Monday, February 3, 2014

Recipe Note: Savory Bread Pudding

Most people think sweet when they hear bread pudding, but for many of us who are missing the sweet tooth, bread pudding can also be satisfyingly savory too. While in Brussels, we were lucky enough to have two wonderful Thanksgiving hosts from the UK; Thanks Al and Frances! While they weren't thankful like we are in the US for the introduction of western disease to North America and the stealing of native lands, they were thankful for my savory bread pudding. I read recipes by Ina Garten and Mark Bittman to come up with mine. By request, here is the recipe.


  • 6 Cups of Bread cut into 1/2 Cubes
  • 1/2 Cup of Pancetta
  • 2 Cups of your favorite Mixed Mushrooms (I used black trumpets, porcini, white/brown caps)
  • 1 Diced Onion
  • 1 Diced Shallot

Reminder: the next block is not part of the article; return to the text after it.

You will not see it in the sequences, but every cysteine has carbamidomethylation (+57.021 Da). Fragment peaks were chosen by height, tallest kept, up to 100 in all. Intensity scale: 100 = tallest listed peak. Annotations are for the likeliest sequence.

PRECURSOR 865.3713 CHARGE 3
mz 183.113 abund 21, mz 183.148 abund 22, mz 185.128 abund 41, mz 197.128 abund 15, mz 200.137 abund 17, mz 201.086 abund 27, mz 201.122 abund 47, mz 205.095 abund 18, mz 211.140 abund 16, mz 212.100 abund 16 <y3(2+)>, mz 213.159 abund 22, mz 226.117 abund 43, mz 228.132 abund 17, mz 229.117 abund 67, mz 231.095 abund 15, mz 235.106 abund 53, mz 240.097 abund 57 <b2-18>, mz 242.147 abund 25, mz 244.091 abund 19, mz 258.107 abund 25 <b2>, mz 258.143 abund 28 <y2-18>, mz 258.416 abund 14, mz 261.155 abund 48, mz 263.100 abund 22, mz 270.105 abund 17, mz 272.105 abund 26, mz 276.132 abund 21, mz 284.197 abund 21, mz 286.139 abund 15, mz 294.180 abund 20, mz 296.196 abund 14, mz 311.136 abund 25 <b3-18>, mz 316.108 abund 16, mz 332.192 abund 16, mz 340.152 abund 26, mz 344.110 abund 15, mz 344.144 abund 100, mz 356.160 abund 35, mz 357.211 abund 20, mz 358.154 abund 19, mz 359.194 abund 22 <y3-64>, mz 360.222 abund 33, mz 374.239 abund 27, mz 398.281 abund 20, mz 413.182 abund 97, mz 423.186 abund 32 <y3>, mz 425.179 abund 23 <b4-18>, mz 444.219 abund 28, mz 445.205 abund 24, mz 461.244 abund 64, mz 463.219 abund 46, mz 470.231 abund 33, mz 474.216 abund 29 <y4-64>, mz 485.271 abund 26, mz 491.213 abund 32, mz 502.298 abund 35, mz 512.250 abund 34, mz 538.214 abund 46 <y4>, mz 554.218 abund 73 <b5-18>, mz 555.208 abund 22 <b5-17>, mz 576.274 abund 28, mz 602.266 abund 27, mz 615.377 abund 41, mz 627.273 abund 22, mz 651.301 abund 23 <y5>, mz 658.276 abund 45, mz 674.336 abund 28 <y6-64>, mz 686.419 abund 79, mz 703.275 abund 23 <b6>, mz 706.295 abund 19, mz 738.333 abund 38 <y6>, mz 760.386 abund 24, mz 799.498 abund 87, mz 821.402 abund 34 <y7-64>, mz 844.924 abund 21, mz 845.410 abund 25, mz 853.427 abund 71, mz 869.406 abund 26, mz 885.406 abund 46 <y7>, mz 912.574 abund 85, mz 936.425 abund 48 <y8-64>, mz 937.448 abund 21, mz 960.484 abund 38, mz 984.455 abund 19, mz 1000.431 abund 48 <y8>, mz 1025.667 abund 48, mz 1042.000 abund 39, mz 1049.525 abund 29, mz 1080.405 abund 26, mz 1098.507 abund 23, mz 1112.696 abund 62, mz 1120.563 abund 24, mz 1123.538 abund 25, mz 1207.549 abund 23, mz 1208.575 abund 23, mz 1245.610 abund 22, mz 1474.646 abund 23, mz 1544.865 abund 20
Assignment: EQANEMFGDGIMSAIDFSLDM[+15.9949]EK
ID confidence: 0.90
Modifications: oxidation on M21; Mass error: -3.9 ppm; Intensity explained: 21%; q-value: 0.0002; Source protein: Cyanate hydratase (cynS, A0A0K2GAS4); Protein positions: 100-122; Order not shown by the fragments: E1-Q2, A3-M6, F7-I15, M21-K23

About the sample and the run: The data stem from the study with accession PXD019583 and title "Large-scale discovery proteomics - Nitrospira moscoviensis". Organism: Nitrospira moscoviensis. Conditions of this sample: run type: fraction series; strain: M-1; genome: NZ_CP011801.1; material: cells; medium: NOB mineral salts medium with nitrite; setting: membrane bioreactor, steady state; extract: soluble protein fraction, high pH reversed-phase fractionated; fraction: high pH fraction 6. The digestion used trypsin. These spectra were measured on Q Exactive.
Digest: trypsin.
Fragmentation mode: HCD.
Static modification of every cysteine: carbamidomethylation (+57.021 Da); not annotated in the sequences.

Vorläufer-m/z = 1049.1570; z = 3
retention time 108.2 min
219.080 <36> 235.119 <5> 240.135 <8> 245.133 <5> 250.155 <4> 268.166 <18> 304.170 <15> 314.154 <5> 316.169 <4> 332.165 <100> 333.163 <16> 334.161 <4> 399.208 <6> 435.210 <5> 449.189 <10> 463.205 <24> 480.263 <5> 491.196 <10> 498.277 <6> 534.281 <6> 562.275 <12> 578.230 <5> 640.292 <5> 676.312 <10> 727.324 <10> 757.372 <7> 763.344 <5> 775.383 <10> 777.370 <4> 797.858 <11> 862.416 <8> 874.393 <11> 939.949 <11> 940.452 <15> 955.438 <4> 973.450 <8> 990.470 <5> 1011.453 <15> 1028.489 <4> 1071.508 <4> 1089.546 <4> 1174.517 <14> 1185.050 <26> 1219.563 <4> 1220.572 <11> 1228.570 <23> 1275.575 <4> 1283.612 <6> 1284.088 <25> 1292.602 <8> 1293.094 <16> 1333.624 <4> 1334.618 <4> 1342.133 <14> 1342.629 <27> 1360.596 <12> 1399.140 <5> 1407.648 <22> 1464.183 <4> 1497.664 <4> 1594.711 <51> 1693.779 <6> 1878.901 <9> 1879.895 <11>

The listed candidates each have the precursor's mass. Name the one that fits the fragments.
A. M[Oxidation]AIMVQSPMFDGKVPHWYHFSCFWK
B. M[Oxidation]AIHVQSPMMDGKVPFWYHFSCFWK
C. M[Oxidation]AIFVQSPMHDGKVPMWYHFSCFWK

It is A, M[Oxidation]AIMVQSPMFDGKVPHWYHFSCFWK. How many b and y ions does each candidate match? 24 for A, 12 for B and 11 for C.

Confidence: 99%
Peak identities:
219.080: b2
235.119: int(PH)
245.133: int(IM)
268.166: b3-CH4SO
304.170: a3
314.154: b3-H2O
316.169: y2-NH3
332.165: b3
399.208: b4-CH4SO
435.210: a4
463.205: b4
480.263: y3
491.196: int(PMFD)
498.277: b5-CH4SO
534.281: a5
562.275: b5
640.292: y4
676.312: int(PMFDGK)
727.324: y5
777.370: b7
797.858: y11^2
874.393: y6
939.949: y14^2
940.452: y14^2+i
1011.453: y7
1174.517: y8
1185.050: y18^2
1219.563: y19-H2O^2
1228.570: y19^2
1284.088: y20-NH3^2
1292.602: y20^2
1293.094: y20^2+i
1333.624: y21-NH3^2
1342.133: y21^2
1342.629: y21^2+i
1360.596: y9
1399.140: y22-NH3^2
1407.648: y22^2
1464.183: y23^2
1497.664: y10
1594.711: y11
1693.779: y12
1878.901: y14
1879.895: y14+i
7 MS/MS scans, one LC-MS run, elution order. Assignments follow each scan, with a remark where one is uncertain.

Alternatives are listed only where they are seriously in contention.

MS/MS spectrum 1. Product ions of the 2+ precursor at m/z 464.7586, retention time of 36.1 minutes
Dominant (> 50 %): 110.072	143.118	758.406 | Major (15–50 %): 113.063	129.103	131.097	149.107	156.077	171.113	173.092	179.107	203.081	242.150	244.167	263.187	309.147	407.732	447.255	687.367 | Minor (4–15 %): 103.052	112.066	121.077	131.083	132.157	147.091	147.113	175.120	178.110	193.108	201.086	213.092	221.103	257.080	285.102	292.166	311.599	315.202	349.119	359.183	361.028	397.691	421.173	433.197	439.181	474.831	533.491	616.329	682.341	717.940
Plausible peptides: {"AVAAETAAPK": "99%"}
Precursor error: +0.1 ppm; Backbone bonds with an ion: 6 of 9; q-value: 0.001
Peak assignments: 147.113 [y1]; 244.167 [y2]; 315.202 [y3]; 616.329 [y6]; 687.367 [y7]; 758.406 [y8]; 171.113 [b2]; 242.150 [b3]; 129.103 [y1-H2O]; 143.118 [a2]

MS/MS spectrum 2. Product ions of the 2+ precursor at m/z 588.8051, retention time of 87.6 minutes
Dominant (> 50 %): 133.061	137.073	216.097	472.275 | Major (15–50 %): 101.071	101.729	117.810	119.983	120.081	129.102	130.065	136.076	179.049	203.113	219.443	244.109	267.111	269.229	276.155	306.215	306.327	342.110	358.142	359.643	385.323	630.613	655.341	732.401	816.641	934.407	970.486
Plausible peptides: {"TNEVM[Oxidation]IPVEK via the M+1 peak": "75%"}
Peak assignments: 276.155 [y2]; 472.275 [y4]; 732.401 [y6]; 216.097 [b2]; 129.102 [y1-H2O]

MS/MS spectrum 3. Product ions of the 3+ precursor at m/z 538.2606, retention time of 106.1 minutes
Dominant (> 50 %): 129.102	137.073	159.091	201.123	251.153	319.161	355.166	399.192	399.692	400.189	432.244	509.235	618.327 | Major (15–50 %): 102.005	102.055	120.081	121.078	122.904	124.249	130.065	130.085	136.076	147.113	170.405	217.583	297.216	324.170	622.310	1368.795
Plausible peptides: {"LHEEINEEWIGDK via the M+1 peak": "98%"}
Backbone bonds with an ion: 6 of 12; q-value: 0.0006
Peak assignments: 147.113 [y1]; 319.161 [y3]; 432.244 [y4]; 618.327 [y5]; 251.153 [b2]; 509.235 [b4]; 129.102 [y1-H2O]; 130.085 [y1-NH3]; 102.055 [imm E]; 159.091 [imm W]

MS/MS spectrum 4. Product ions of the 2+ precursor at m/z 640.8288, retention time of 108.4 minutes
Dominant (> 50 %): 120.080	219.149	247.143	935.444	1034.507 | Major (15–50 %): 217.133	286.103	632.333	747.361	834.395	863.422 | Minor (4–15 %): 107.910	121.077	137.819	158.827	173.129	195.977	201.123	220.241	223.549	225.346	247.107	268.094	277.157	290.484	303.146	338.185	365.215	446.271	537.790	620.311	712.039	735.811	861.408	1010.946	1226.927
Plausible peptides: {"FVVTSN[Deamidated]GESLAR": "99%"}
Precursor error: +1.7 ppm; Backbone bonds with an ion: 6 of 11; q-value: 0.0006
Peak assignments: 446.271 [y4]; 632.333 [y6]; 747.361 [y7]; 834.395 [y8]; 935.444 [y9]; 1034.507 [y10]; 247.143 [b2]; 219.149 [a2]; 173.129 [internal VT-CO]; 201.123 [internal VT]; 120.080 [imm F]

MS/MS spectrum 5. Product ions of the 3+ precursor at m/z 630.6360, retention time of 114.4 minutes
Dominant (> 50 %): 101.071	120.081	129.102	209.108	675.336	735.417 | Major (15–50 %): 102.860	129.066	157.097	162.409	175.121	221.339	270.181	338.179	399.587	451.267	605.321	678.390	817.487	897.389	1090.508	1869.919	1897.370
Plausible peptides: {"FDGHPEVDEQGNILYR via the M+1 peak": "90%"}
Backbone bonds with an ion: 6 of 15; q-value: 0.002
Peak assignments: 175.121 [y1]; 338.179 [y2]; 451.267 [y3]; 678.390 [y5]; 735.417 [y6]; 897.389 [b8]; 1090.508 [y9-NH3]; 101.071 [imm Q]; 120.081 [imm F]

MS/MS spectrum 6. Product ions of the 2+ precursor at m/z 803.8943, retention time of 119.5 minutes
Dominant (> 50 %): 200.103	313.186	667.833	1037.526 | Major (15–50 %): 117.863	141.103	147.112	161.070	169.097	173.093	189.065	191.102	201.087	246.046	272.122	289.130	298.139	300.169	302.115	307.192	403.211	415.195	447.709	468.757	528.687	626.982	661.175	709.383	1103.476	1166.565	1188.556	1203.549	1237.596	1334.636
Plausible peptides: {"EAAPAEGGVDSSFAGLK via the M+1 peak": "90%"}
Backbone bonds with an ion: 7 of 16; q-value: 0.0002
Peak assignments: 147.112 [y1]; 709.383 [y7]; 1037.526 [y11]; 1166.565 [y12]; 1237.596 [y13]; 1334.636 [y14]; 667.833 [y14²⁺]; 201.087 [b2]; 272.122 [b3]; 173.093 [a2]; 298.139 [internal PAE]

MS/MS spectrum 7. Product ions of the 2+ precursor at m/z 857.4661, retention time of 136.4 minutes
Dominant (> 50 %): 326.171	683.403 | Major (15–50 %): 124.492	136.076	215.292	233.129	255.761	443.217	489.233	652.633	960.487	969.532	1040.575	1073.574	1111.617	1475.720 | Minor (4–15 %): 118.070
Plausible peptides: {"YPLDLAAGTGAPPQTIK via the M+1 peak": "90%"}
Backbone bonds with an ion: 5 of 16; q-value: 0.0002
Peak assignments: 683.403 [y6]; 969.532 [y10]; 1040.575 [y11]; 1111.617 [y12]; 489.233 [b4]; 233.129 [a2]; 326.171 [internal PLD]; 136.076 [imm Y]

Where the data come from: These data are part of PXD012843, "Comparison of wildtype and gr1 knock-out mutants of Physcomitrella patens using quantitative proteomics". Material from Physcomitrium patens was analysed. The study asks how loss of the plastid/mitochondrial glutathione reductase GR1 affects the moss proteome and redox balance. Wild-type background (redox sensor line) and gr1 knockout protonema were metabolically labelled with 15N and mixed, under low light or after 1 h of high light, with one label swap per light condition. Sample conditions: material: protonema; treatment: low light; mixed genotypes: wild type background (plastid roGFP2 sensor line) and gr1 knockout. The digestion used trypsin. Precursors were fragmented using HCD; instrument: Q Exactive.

• 3 Cloves of Minced Garlic
  • 2 Cups of Whole Milk
  • 4 Eggs
  • 1 and 1/2 Cup of your favorite Cheese (I used a local aged sheep's milk)
  • 1 Tablespoon of Unsalted Butter
  • 1/4 Cup Chopped Parsley
  • Salt and Pepper

Spread out bread cubes onto a baking sheet and put into the oven at 350 degrees F, bake until slightly browned, about 15 minutes.

While the bread is browning, render the pancetta and set aside the crisp bits. You can pour off the pancetta fat, or be thankful for it. Reserve a bit of it for sautéing the mushrooms. In the rest of the fat, at very low heat, brown the onion, shallot, and garlic.

This will take a while but go slow, if you cheat with high heat you'll burn the garlic, scorch the aromatics, and just end up with a bitter mess. What you want is a soft, rich brown, caramelized pan of amazingness. Season with salt and pepper.

Sauté your mushrooms in the pancetta fat and butter until they are tender and add the parsley. Season with salt and pepper.

In a large bowl, whisk together the milk, eggs, and a cup of the cheese.

To the eggs, milk, and cheese, add the bread, mushrooms, browned onions, pancetta bits, and mix thoroughly. Let the mixture soak for a half hour at room temperature until the bread soaks up the liquid.

Stir well and pour into an oiled 2 1/2-to-3-quart gratin dish (13 x 9 x 2 inches). Sprinkle with the remaining 1/2 cup cheese.

Bake for 45 to 50 minutes. You want the top to be brown and the custard set. Serve hot.